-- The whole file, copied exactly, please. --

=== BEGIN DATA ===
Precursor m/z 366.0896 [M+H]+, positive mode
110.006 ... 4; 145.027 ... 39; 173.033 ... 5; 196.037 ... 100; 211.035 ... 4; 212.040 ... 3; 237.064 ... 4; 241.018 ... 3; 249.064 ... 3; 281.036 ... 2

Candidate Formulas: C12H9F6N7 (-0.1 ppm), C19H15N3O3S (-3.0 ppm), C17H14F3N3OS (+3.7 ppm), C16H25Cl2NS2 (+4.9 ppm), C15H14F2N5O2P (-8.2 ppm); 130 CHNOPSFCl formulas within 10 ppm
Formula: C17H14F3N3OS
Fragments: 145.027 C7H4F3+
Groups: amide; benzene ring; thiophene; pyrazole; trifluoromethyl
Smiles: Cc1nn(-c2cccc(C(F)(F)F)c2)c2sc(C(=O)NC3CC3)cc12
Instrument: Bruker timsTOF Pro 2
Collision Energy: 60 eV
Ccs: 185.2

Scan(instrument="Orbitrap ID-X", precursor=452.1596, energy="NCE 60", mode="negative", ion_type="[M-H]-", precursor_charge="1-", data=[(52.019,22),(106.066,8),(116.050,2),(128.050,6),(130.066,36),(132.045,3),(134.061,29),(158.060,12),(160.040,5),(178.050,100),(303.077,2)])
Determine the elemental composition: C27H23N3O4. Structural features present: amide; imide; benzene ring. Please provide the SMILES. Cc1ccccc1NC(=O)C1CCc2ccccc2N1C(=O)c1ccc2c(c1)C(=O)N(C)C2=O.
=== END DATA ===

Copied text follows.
Precursor m/z 366.0896 [M+H]+, positive mode
110.006 ... 4; 145.027 ... 39; 173.033 ... 5; 196.037 ... 100; 211.035 ... 4; 212.040 ... 3; 237.064 ... 4; 241.018 ... 3; 249.064 ... 3; 281.036 ... 2

Candidate Formulas: C12H9F6N7 (-0.1 ppm), C19H15N3O3S (-3.0 ppm), C17H14F3N3OS (+3.7 ppm), C16H25Cl2NS2 (+4.9 ppm), C15H14F2N5O2P (-8.2 ppm); 130 CHNOPSFCl formulas within 10 ppm
Formula: C17H14F3N3OS
Fragments: 145.027 C7H4F3+
Groups: amide; benzene ring; thiophene; pyrazole; trifluoromethyl
Smiles: Cc1nn(-c2cccc(C(F)(F)F)c2)c2sc(C(=O)NC3CC3)cc12
Instrument: Bruker timsTOF Pro 2
Collision Energy: 60 eV
Ccs: 185.2

Scan(instrument="Orbitrap ID-X", precursor=452.1596, energy="NCE 60", mode="negative", ion_type="[M-H]-", precursor_charge="1-", data=[(52.019,22),(106.066,8),(116.050,2),(128.050,6),(130.066,36),(132.045,3),(134.061,29),(158.060,12),(160.040,5),(178.050,100),(303.077,2)])
Determine the elemental composition: C27H23N3O4. Structural features present: amide; imide; benzene ring. Please provide the SMILES. Cc1ccccc1NC(=O)C1CCc2ccccc2N1C(=O)c1ccc2c(c1)C(=O)N(C)C2=O.